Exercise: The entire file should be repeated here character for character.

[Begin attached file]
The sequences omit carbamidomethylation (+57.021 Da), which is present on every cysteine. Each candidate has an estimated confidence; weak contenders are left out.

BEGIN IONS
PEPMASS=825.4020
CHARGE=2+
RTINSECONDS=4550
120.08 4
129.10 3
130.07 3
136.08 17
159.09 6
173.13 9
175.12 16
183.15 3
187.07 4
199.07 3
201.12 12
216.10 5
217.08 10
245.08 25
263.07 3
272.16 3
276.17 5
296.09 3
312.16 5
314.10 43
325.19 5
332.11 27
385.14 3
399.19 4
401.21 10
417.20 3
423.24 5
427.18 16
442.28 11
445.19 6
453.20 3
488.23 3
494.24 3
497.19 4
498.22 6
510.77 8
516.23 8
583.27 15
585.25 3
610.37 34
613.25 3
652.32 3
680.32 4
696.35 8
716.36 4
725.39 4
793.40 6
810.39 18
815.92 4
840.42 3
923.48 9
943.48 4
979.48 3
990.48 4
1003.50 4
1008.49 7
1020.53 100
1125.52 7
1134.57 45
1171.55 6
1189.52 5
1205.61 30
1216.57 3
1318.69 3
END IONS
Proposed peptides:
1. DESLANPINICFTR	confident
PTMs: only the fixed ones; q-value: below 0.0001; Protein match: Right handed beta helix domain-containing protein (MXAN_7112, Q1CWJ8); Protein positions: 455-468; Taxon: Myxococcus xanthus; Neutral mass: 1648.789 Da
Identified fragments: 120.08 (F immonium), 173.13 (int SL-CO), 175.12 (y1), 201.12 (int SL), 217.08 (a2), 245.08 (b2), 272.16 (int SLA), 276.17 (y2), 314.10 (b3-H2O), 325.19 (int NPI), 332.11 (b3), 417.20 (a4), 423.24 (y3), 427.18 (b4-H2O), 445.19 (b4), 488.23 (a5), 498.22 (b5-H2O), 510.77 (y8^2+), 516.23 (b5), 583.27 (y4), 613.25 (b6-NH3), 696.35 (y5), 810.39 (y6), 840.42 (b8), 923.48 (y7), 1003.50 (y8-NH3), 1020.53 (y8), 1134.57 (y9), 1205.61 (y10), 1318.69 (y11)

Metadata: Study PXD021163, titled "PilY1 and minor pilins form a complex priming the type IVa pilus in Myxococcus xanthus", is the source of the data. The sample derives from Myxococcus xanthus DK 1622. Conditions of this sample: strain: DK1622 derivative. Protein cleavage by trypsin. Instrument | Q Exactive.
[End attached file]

The sequences omit carbamidomethylation (+57.021 Da), which is present on every cysteine. Each candidate has an estimated confidence; weak contenders are left out.

BEGIN IONS
PEPMASS=825.4020
CHARGE=2+
RTINSECONDS=4550
120.08 4
129.10 3
130.07 3
136.08 17
159.09 6
173.13 9
175.12 16
183.15 3
187.07 4
199.07 3
201.12 12
216.10 5
217.08 10
245.08 25
263.07 3
272.16 3
276.17 5
296.09 3
312.16 5
314.10 43
325.19 5
332.11 27
385.14 3
399.19 4
401.21 10
417.20 3
423.24 5
427.18 16
442.28 11
445.19 6
453.20 3
488.23 3
494.24 3
497.19 4
498.22 6
510.77 8
516.23 8
583.27 15
585.25 3
610.37 34
613.25 3
652.32 3
680.32 4
696.35 8
716.36 4
725.39 4
793.40 6
810.39 18
815.92 4
840.42 3
923.48 9
943.48 4
979.48 3
990.48 4
1003.50 4
1008.49 7
1020.53 100
1125.52 7
1134.57 45
1171.55 6
1189.52 5
1205.61 30
1216.57 3
1318.69 3
END IONS
Proposed peptides:
1. DESLANPINICFTR	confident
PTMs: only the fixed ones; q-value: below 0.0001; Protein match: Right handed beta helix domain-containing protein (MXAN_7112, Q1CWJ8); Protein positions: 455-468; Taxon: Myxococcus xanthus; Neutral mass: 1648.789 Da
Identified fragments: 120.08 (F immonium), 173.13 (int SL-CO), 175.12 (y1), 201.12 (int SL), 217.08 (a2), 245.08 (b2), 272.16 (int SLA), 276.17 (y2), 314.10 (b3-H2O), 325.19 (int NPI), 332.11 (b3), 417.20 (a4), 423.24 (y3), 427.18 (b4-H2O), 445.19 (b4), 488.23 (a5), 498.22 (b5-H2O), 510.77 (y8^2+), 516.23 (b5), 583.27 (y4), 613.25 (b6-NH3), 696.35 (y5), 810.39 (y6), 840.42 (b8), 923.48 (y7), 1003.50 (y8-NH3), 1020.53 (y8), 1134.57 (y9), 1205.61 (y10), 1318.69 (y11)

Metadata: Study PXD021163, titled "PilY1 and minor pilins form a complex priming the type IVa pilus in Myxococcus xanthus", is the source of the data. The sample derives from Myxococcus xanthus DK 1622. Conditions of this sample: strain: DK1622 derivative. Protein cleavage by trypsin. Instrument | Q Exactive.